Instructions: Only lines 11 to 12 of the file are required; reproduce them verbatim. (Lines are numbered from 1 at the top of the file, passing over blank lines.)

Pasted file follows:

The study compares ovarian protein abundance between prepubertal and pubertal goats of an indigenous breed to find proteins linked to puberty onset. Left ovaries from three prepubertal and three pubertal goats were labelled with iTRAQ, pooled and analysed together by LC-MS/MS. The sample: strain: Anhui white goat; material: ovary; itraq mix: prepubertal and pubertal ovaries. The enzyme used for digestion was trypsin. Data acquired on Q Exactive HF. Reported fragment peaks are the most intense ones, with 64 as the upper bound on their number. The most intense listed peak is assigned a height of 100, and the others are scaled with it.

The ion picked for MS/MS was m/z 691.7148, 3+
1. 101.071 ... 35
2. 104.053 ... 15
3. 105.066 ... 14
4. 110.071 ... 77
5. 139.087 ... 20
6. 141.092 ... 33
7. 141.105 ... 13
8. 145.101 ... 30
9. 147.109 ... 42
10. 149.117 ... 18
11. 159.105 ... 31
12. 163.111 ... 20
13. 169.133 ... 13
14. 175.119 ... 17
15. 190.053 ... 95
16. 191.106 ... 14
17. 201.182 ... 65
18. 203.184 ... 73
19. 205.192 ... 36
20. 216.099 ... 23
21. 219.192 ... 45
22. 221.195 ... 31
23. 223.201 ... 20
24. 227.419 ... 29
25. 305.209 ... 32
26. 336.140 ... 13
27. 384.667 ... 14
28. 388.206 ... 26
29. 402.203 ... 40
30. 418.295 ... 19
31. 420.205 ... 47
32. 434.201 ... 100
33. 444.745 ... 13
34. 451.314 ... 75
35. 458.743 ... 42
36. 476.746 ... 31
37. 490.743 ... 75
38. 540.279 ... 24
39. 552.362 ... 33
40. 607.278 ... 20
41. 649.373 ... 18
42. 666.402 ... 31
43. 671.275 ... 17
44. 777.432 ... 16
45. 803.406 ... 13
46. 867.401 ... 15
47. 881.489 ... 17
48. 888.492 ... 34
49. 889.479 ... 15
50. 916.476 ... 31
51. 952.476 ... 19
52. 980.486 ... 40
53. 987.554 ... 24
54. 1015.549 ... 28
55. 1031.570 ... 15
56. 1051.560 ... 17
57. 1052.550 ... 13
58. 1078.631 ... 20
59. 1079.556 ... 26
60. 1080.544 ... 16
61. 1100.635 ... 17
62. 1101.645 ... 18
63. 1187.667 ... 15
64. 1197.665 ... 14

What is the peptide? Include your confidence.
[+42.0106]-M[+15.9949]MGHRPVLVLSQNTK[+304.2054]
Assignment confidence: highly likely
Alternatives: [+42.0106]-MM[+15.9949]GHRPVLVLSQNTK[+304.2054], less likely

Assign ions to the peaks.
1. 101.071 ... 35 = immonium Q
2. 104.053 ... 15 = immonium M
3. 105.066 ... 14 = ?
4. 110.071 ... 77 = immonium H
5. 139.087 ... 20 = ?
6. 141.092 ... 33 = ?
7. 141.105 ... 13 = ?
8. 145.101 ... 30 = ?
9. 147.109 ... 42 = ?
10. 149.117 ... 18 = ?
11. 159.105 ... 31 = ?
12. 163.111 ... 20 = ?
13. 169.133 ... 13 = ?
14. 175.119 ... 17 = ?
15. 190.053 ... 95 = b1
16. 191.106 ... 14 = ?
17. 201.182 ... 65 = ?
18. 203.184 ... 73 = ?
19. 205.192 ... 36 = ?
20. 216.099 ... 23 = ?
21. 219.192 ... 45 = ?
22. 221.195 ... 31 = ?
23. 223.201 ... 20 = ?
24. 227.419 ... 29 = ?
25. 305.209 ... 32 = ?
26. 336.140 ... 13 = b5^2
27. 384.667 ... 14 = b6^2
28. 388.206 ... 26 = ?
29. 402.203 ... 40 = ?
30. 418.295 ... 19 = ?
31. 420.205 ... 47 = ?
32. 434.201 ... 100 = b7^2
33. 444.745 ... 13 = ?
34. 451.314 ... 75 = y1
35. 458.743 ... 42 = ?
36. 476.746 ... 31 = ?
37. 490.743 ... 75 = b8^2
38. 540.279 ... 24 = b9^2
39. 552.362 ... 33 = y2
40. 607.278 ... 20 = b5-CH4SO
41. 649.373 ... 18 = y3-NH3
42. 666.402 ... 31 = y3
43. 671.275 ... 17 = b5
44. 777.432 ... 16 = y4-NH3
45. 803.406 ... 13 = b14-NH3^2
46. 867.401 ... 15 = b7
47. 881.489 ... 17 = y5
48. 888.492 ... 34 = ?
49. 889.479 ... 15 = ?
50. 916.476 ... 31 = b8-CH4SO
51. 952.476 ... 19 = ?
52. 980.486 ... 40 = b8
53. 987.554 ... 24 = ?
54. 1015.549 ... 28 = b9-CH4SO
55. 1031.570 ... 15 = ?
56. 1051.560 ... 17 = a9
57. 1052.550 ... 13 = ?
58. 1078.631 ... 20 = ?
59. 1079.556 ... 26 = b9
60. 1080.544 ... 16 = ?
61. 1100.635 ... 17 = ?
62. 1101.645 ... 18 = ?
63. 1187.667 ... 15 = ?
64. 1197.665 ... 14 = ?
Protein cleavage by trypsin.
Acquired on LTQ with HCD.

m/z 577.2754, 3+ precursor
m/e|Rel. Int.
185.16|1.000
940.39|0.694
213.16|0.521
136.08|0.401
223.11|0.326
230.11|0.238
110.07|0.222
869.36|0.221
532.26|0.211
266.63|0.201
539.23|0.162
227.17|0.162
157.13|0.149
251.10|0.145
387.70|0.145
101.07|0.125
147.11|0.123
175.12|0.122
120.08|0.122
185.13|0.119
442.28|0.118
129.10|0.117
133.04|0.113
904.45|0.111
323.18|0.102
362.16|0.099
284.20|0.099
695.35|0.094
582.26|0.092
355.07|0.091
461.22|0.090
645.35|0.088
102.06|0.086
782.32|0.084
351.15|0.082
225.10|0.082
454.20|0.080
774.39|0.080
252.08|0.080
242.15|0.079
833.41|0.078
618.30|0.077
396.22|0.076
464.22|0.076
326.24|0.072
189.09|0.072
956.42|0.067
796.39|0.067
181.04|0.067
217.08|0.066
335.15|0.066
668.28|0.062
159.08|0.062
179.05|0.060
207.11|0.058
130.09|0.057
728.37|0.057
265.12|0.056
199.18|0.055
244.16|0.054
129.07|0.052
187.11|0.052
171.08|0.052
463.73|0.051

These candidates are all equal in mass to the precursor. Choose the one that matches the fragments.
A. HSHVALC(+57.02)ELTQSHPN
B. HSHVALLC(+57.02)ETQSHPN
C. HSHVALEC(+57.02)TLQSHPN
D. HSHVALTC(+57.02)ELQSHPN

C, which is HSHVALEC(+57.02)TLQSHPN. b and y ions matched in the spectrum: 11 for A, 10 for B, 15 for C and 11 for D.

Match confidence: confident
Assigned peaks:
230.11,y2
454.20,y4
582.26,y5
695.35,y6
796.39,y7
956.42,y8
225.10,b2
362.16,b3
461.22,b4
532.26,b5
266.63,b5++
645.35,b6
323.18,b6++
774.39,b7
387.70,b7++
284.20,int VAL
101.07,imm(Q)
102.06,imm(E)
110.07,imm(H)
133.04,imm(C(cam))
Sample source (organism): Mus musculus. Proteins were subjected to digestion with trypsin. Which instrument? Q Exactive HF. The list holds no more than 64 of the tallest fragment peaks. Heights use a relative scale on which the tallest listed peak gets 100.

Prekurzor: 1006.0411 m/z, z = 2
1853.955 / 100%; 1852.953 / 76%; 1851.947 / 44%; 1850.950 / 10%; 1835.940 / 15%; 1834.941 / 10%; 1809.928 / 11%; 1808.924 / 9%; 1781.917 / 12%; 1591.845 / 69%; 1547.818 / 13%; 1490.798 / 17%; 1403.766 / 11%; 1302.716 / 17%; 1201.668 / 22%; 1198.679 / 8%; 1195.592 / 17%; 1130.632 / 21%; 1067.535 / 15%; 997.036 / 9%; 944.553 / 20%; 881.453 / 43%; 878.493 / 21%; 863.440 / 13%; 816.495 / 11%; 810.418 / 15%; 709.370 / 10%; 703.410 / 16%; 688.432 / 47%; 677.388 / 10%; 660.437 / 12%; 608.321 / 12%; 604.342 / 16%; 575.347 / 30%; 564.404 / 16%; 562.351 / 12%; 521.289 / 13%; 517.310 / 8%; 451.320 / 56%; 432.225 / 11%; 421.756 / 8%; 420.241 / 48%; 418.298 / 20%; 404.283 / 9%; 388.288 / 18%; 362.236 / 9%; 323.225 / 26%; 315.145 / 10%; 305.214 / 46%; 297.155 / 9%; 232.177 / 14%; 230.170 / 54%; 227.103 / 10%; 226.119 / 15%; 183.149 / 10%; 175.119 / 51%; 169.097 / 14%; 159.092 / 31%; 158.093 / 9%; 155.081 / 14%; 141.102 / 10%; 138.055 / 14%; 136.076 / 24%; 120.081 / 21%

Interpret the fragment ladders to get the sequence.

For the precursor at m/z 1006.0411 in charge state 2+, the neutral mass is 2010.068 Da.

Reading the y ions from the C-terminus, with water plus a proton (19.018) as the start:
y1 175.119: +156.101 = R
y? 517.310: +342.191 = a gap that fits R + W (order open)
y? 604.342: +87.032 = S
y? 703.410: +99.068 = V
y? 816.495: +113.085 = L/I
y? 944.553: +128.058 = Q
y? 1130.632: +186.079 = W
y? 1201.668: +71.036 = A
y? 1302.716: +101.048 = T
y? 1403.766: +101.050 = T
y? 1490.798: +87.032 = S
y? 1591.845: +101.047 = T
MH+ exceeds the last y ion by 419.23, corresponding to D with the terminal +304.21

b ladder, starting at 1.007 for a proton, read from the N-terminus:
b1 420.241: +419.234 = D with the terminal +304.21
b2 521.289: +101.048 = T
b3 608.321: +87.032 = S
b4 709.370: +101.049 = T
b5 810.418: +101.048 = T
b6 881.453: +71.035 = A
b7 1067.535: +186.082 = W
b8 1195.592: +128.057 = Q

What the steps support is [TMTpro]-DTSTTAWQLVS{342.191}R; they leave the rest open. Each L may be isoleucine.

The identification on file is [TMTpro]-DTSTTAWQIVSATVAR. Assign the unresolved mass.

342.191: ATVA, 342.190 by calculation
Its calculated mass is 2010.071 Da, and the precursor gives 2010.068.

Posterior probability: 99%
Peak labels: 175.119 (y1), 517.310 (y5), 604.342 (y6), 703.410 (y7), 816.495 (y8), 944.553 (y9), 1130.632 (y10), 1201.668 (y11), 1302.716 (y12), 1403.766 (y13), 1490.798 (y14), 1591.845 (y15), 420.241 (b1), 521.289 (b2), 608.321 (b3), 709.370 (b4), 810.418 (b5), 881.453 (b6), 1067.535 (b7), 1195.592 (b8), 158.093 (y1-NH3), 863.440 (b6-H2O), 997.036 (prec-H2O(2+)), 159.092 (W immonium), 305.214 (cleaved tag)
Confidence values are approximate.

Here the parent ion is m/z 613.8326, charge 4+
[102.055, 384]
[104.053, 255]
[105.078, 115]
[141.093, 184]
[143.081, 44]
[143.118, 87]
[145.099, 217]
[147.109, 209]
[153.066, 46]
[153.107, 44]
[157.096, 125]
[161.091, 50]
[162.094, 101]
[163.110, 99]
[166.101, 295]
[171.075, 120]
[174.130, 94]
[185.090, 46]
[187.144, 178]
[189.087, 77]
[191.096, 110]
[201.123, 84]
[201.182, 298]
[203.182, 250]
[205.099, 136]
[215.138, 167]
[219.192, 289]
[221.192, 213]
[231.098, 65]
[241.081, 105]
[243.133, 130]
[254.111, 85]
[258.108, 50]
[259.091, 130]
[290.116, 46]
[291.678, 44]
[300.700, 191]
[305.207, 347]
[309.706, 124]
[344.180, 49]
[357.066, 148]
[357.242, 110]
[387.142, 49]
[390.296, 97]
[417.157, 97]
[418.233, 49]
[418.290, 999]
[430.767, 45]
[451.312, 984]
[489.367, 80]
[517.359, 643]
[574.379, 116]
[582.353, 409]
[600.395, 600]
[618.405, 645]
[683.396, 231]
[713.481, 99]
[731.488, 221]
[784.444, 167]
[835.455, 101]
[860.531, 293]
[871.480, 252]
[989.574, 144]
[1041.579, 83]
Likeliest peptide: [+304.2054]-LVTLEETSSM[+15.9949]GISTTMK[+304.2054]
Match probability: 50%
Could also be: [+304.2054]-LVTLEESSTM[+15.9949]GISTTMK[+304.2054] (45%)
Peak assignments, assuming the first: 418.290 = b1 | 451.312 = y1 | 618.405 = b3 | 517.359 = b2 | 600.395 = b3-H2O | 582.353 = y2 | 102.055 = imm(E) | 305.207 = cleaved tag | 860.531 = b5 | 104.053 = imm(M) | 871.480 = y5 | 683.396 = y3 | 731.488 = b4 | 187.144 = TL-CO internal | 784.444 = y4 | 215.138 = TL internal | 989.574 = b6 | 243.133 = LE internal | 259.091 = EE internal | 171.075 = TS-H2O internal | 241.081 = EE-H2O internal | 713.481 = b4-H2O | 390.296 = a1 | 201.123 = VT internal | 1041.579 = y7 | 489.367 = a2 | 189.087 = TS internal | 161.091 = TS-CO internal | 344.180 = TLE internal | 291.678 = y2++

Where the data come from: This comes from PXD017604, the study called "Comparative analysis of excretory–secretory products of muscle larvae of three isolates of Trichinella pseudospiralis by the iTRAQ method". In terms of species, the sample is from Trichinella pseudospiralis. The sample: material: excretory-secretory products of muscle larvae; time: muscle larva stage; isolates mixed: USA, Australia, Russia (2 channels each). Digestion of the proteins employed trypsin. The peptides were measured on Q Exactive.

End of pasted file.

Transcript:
9. 147.109 ... 42
10. 149.117 ... 18